Butterfly

 

The following information was published on the B3 website in December 2016.

great-white-butterfly-female-credit-doc-web-res

Scientific expertise drawn from the Better Border Biosecurity (B3) collaboration has helped drive the world-first eradication of the invasive great white butterfly.

On 23 November 2016 Primary Industries Minister Nathan Guy and Conservation Minister Maggie Barry announced that the pest great white butterfly (GWB) has been successfully eradicated from New Zealand – the first eradication of an unwanted butterfly population in the world.

See DOC/MPI’s original media release about declaring GWB eradicated: http://www.doc.govt.nz/news/media-releases/2016/great-white-butterfly-eradication-success/

This world first accomplishment has received international attention:
https://www.newscientist.com/article/2114573-new-zealand-is-the-first-country-to-wipe-out-invasive-butterfly/

The pest, first seen in Nelson in 2010, posed a significant threat to New Zealand’s native and cultivated brassica plant species. It prompted a major eradication effort led by the Department of Conservation, and both AgResearch (AGR) and Plant & Food Research (PFR) provided expertise to guide the effort.

B3 Director, David Teulon says, ‘this is a great example of how expertise from a number of organisations can come together and achieve exceptional biosecurity outcomes.

B3 scientist Craig Phillips (AGR) says from the beginning it was a challenging and absorbing project to be part of.

“The eradication attempt began with a fairly unsophisticated strategy, but with B3/AGR assistance DOC continually refined it. Attempting to eradicate any pest is a lofty goal, requiring total commitment, excellent management, smart planning, effective techniques and intensive monitoring. Our team’s main focus was on providing DOC with better knowledge to enable it to target its butterfly control efforts at the right places at the right times.”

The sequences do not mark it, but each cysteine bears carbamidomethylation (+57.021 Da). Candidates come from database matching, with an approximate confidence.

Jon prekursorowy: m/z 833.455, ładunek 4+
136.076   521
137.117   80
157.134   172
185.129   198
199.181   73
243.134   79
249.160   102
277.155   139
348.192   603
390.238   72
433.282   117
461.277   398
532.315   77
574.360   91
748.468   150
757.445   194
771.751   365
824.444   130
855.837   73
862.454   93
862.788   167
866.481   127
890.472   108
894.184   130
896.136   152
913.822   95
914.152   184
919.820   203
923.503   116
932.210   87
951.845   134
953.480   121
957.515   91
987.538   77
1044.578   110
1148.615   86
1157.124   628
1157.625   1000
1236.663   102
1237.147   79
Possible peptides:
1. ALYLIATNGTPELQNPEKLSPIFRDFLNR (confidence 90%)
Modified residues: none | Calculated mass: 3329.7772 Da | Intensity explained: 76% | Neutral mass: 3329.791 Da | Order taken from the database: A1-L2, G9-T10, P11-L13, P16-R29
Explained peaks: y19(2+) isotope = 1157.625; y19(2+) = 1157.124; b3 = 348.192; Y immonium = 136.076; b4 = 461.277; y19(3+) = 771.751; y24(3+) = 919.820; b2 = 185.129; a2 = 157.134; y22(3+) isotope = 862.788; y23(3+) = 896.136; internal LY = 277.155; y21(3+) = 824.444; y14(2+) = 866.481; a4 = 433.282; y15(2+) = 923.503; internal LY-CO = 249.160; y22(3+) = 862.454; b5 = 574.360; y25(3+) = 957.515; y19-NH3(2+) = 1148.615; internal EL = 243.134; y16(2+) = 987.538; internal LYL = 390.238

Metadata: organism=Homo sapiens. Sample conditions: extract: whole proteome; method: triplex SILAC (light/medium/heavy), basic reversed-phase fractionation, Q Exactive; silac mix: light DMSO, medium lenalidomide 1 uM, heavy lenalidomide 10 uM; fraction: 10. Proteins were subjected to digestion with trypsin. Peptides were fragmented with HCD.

The eradication programme was assisted by AGR’s work to analyse DOC’s inspection records to determine how the butterfly’s distribution changed and to track population trends through time. They also provided advice and modelling to the eradication team about how to prioritise their activities, developed a phenology model for great white butterfly to predict its seasonality in Nelson, developed a model to estimate its relative probability of presence in different parts of Nelson, tracked female butterfly movements through genetic analysis, and mass-reared a parasitic wasp that attacks great white butterfly pupae and released them in Nelson.

PFR also supported the eradication project using their experience in managing similar pests in vegetable and forage brassica cropping systems. With support from the vegetable industry, they monitored vegetable growing areas immediately outside the incursion zone to confirm that GWB was not dispersing.  They also collected many 1,000’s of beneficial insects that attacked/parasitised the related small white butterfly, and supplied these to DOC to release into infested areas to help biological control of GWB.

DOC technical advisor Chris Green says “the support from AGR and PFR, through the B3 collaboration, was superb throughout the eradication programme.  I am convinced we would not have achieved eradication in the two-year timeframe without their significant contributions.  Data analysis and modelling was crucial in prioritising field teams search effort leading to success”.